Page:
Christopher Martin researches new and more efficient ways to monitor the oxyfuel cutting process.
By: Therese Boyd
Cutting metal is a major component of many manufacturing methods. To cut steel, in what is known as oxy-fuel cutting, a stream of pure oxygen burns the steel in order to create the required cut, a process first developed in the early 1900s. Of course, the cutting has to be watched by a machinist at all times to make sure nothing goes wrong. But what if there was a reliable electronic way to keep an eye on the cutting? That’s exactly what Assistant Professor of Mechanical Engineering Christopher Martin is looking for—new, more efficient ways to monitor the oxyfuel cutting process.
Martin zeroes in on the hot spot: “Wouldn’t it be nice if we could use the flame itself as a sensor? Flames are electrically conductive; you can pass electricity through a flame.” Using the flame’s natural responses to electricity, Martin can monitor a number of aspects of the cutting process. Monitoring the flame electrically is actually not a new idea: “Postwar people worked on this and then abandoned it. They wanted to measure the distance between the torch and the work piece” but that is just one of the critical measurements a controller needs to automate the cutting process. Today, Martin’s research is providing more reliable means to measure the most important parameters for automating oxyfuel cutting.
Oxide layers formed on copper discs kept just barely below their melting temperature.
Credit: Chris Martin
Martin describes the present situation: “With a series of machines in a factory, imagine a machine has a problem. A tool is wearing, or a part needs to be replaced. It used to be that a machinist could stand at a machine all day and that would be his world. Now an operator has four or five machines.” The goal, however, is to have more machines under the charge of one person. “Historically these systems have not been interfaceable,” meaning they don’t communicate with each other, but the objective is “a factory that can self-diagnose a problem.” However, says Martin, “the prognostication is that a central ‘something’ could diagnose across machines or across factories,” which would be a significant improvement in efficiency.
That’s the grand idea. The bad news: “There’s a vast contrast between where industry is headed and where they currently are,” Martin admits. “I have seen machines in use on the floor in plants that I am researching. These machines are not ready for this level of automation. Today if we go into a plant and cut parts on a piece of plate, an operator needs to be present. They cannot do it with oxy-fuel. There are sensing suites (systems with sensors that give you real-time status)” but “they are not robust enough, they give you bad signals, and there are things they don’t measure well.”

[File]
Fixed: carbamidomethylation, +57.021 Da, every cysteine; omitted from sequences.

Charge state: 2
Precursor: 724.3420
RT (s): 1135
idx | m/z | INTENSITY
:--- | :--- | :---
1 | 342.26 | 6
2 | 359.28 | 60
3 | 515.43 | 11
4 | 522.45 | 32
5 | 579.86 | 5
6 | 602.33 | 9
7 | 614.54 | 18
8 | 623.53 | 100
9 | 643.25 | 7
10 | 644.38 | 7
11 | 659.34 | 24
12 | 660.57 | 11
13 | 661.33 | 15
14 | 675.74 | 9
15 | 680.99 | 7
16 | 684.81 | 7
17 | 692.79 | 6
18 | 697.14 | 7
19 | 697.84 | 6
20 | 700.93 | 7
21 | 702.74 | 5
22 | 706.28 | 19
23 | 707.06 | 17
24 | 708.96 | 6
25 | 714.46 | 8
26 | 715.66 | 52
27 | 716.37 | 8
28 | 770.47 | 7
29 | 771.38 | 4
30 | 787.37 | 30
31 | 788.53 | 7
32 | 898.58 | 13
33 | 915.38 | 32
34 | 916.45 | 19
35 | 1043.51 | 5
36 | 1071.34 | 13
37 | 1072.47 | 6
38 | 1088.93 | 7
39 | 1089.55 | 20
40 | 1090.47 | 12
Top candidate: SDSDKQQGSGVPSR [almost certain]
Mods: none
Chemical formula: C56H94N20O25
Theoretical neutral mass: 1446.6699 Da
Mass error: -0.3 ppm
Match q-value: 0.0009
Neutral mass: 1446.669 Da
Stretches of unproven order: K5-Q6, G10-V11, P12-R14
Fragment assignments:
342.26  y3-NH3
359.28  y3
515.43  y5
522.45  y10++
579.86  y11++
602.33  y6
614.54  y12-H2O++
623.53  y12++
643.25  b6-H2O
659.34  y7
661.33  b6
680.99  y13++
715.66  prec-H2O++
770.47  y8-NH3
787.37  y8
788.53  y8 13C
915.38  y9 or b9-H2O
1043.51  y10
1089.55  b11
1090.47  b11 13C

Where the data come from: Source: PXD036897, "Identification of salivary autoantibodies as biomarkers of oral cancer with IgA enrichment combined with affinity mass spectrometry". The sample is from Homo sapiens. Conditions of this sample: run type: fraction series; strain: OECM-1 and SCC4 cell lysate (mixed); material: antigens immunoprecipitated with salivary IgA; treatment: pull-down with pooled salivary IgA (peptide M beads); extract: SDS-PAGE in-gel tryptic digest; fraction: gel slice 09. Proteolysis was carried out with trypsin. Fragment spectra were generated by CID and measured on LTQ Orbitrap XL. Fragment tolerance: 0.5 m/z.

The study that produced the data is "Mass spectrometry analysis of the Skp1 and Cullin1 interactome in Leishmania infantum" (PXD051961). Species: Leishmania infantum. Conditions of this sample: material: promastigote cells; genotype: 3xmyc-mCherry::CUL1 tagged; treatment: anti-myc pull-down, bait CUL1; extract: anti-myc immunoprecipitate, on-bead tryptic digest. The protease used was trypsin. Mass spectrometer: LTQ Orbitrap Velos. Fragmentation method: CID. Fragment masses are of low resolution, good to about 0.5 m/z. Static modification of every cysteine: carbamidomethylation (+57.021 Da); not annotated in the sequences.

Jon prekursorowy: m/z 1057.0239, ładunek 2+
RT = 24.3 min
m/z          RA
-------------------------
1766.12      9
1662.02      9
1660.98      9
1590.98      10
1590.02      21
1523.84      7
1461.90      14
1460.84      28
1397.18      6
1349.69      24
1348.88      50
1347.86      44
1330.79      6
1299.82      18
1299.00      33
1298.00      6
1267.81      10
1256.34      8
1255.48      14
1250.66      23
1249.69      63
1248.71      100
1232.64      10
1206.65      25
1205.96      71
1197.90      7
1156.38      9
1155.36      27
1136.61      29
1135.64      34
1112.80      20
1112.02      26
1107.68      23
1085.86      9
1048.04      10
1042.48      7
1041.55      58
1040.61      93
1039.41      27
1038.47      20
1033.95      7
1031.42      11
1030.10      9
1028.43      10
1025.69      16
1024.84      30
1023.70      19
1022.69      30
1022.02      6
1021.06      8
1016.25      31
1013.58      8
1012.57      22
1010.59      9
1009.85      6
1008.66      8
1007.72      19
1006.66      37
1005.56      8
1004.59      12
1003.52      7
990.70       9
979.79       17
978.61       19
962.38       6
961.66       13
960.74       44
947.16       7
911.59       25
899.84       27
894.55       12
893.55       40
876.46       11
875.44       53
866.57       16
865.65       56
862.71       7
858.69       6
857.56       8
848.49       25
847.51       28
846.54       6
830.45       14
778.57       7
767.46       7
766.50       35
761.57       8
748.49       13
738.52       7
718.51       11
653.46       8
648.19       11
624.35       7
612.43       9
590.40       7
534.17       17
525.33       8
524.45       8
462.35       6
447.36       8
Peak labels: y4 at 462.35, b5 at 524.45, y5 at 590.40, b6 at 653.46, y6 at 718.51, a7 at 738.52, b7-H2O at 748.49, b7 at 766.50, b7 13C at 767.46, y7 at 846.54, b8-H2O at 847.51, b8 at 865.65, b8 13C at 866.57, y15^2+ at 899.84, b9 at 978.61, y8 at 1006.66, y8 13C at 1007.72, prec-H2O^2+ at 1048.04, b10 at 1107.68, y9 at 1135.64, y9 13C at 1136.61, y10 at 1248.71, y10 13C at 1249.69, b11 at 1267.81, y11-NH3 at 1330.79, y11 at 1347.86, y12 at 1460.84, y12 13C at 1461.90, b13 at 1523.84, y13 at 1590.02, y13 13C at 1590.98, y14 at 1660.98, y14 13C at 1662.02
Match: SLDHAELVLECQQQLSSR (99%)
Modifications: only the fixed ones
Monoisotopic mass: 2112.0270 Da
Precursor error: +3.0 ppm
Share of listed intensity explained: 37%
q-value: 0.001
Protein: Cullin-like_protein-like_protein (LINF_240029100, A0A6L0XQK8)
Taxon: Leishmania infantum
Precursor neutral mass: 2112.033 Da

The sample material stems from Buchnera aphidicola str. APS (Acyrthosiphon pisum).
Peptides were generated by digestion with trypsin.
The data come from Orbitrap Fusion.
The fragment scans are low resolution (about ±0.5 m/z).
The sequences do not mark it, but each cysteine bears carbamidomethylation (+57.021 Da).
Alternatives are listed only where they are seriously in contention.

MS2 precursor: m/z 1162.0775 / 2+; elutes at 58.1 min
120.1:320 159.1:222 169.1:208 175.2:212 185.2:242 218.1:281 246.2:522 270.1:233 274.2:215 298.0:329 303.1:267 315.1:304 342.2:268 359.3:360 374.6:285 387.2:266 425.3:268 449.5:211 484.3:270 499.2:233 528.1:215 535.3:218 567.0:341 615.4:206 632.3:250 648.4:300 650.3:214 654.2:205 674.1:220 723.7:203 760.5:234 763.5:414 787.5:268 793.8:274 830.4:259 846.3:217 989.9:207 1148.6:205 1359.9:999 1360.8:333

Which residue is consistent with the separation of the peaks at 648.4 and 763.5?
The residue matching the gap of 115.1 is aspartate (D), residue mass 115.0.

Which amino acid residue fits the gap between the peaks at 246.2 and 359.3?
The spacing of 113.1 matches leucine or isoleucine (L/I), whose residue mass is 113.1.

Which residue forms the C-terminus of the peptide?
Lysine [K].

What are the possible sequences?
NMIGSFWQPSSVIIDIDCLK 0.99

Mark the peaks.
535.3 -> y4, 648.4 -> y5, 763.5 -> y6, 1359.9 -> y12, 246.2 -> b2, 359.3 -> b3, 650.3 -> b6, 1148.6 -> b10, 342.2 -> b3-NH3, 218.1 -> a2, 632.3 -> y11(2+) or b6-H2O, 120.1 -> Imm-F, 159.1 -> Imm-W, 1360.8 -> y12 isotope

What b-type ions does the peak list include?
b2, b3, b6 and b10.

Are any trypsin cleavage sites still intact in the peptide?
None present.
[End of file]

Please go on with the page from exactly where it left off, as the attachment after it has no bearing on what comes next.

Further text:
Martin continues: “This is where you get into my world. IHT Automation donated money for me to design these,” he says, with a PC board in his hand. “Instead of putting electrical sensors near the flame (which don’t like heat, radiation, or noise), the board is the controller; it will monitor the flame and automate a measurement. The PC boards will be made in house—in-house prototyping capabilities are getting quite good. All soldering [on the boards] is done by students.”
One of the students working with Martin is Jacob Tomas, a senior majoring in EMET. He says, “Doing the research has been a wonderful opportunity to apply what I learned in EMET courses. For instance, I was assigned to select the electric components for an optic sensor based on its data sheet. Having a background from the courses Op Amp and Integrated Circuit Electronics (EET 212W) and Computerized I/O Systems (EMET 230) was essential.” Tomas is continuing to work on the project: “At the moment, I am working on the setup for data acquisition, and the reinstallation of the coolant system for the part exposed on the flame.”
Once the boards are made, “we need to test them, take things out for a test drive,” Martin says. He has a very realistic view of the research process. “Things will go wrong. The first prototype never works perfectly. Until it has been demonstrated in the field, you don’t know what you don’t know. That’s why these industrial partnerships are so valuable to us. Curry donated the steel. They have offered to test the prototypes when we’re ready. IHT is going to test them.”
Half-inch thick steel plates donated by Curry Rail in Hollidaysburg are cut into pieces. With 10 preheat lit jets, the cutting is done by a fat jet of pure oxygen gushing from the center of the tip.
Credit: Chris Martin
Martin acknowledges two parts to his work. Building the PC boards “is the applied side. If I build a circuit and I don’t understand why it works, how will I fix it tomorrow if something goes wrong? On the research side, we think we know the physics inside the flame. But reality has its own opinions. We want to bring the mathematical models into agreement with the experiment.” He also knows that the research is in the beginning stages. “We’re [still] not ready for total digital control of the process. If you make and sell equip for manufacturing and you can’t interface with that, sooner or later you will be out of the game.”
But he’s pragmatic and in the end always a teacher. “Learning happens in failure. The educational process is one of the places it’s okay to fail. That’s where we learn. Let the students see it. We will not repeat those mistakes—they teach us big lessons about ourselves.”